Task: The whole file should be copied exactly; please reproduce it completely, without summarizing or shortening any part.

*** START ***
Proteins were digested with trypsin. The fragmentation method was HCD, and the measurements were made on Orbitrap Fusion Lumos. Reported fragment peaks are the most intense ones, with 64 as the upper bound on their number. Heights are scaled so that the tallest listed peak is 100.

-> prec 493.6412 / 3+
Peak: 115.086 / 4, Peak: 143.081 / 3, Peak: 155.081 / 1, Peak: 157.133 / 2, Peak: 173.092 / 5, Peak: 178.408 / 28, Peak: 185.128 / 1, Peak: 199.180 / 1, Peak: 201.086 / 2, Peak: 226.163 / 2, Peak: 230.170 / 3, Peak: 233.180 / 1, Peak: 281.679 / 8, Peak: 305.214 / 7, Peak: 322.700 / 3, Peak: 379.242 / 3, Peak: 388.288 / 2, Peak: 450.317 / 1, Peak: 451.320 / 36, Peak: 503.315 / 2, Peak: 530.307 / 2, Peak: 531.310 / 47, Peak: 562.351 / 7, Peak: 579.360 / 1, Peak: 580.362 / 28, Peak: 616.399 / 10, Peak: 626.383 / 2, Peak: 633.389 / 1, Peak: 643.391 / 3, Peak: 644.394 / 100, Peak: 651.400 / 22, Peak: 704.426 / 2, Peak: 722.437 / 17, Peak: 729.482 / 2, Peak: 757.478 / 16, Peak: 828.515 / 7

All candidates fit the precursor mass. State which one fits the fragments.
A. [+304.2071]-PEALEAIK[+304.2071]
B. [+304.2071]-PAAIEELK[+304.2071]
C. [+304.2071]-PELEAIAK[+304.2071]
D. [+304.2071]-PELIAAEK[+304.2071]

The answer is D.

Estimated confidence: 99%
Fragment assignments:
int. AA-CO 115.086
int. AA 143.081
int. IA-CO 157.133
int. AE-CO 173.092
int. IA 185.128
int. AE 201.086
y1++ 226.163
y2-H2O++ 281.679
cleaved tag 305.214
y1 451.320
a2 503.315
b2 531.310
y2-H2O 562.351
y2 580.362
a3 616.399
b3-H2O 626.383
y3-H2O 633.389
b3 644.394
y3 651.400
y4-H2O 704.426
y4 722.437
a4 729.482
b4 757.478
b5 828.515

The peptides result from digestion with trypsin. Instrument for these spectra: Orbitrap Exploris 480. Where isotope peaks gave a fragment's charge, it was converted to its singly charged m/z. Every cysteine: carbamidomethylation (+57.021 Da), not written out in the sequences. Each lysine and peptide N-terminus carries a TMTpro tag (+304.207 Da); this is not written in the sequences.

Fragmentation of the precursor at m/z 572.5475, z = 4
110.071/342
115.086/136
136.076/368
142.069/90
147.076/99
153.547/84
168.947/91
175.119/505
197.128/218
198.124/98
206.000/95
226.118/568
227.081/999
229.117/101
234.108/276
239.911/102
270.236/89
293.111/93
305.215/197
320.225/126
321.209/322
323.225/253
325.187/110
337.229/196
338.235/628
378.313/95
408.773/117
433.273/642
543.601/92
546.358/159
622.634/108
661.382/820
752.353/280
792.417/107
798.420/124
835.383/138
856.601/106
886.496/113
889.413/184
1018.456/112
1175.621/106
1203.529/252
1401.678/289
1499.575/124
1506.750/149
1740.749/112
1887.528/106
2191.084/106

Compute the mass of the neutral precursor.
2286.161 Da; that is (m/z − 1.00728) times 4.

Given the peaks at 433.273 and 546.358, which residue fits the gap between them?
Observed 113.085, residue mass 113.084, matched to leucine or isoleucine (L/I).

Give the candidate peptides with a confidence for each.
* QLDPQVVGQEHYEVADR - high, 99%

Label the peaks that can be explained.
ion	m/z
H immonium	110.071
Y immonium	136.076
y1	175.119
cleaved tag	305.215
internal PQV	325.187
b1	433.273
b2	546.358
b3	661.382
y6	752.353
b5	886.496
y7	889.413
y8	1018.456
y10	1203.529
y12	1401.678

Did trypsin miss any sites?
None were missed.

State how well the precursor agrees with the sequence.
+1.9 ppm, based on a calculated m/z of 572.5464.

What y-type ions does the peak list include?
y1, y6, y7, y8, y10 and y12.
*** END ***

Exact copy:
Proteins were digested with trypsin. The fragmentation method was HCD, and the measurements were made on Orbitrap Fusion Lumos. Reported fragment peaks are the most intense ones, with 64 as the upper bound on their number. Heights are scaled so that the tallest listed peak is 100.

-> prec 493.6412 / 3+
Peak: 115.086 / 4, Peak: 143.081 / 3, Peak: 155.081 / 1, Peak: 157.133 / 2, Peak: 173.092 / 5, Peak: 178.408 / 28, Peak: 185.128 / 1, Peak: 199.180 / 1, Peak: 201.086 / 2, Peak: 226.163 / 2, Peak: 230.170 / 3, Peak: 233.180 / 1, Peak: 281.679 / 8, Peak: 305.214 / 7, Peak: 322.700 / 3, Peak: 379.242 / 3, Peak: 388.288 / 2, Peak: 450.317 / 1, Peak: 451.320 / 36, Peak: 503.315 / 2, Peak: 530.307 / 2, Peak: 531.310 / 47, Peak: 562.351 / 7, Peak: 579.360 / 1, Peak: 580.362 / 28, Peak: 616.399 / 10, Peak: 626.383 / 2, Peak: 633.389 / 1, Peak: 643.391 / 3, Peak: 644.394 / 100, Peak: 651.400 / 22, Peak: 704.426 / 2, Peak: 722.437 / 17, Peak: 729.482 / 2, Peak: 757.478 / 16, Peak: 828.515 / 7

All candidates fit the precursor mass. State which one fits the fragments.
A. [+304.2071]-PEALEAIK[+304.2071]
B. [+304.2071]-PAAIEELK[+304.2071]
C. [+304.2071]-PELEAIAK[+304.2071]
D. [+304.2071]-PELIAAEK[+304.2071]

The answer is D.

Estimated confidence: 99%
Fragment assignments:
int. AA-CO 115.086
int. AA 143.081
int. IA-CO 157.133
int. AE-CO 173.092
int. IA 185.128
int. AE 201.086
y1++ 226.163
y2-H2O++ 281.679
cleaved tag 305.214
y1 451.320
a2 503.315
b2 531.310
y2-H2O 562.351
y2 580.362
a3 616.399
b3-H2O 626.383
y3-H2O 633.389
b3 644.394
y3 651.400
y4-H2O 704.426
y4 722.437
a4 729.482
b4 757.478
b5 828.515

The peptides result from digestion with trypsin. Instrument for these spectra: Orbitrap Exploris 480. Where isotope peaks gave a fragment's charge, it was converted to its singly charged m/z. Every cysteine: carbamidomethylation (+57.021 Da), not written out in the sequences. Each lysine and peptide N-terminus carries a TMTpro tag (+304.207 Da); this is not written in the sequences.

Fragmentation of the precursor at m/z 572.5475, z = 4
110.071/342
115.086/136
136.076/368
142.069/90
147.076/99
153.547/84
168.947/91
175.119/505
197.128/218
198.124/98
206.000/95
226.118/568
227.081/999
229.117/101
234.108/276
239.911/102
270.236/89
293.111/93
305.215/197
320.225/126
321.209/322
323.225/253
325.187/110
337.229/196
338.235/628
378.313/95
408.773/117
433.273/642
543.601/92
546.358/159
622.634/108
661.382/820
752.353/280
792.417/107
798.420/124
835.383/138
856.601/106
886.496/113
889.413/184
1018.456/112
1175.621/106
1203.529/252
1401.678/289
1499.575/124
1506.750/149
1740.749/112
1887.528/106
2191.084/106

Compute the mass of the neutral precursor.
2286.161 Da; that is (m/z − 1.00728) times 4.

Given the peaks at 433.273 and 546.358, which residue fits the gap between them?
Observed 113.085, residue mass 113.084, matched to leucine or isoleucine (L/I).

Give the candidate peptides with a confidence for each.
* QLDPQVVGQEHYEVADR - high, 99%

Label the peaks that can be explained.
ion	m/z
H immonium	110.071
Y immonium	136.076
y1	175.119
cleaved tag	305.215
internal PQV	325.187
b1	433.273
b2	546.358
b3	661.382
y6	752.353
b5	886.496
y7	889.413
y8	1018.456
y10	1203.529
y12	1401.678

Did trypsin miss any sites?
None were missed.

State how well the precursor agrees with the sequence.
+1.9 ppm, based on a calculated m/z of 572.5464.

What y-type ions does the peak list include?
y1, y6, y7, y8, y10 and y12.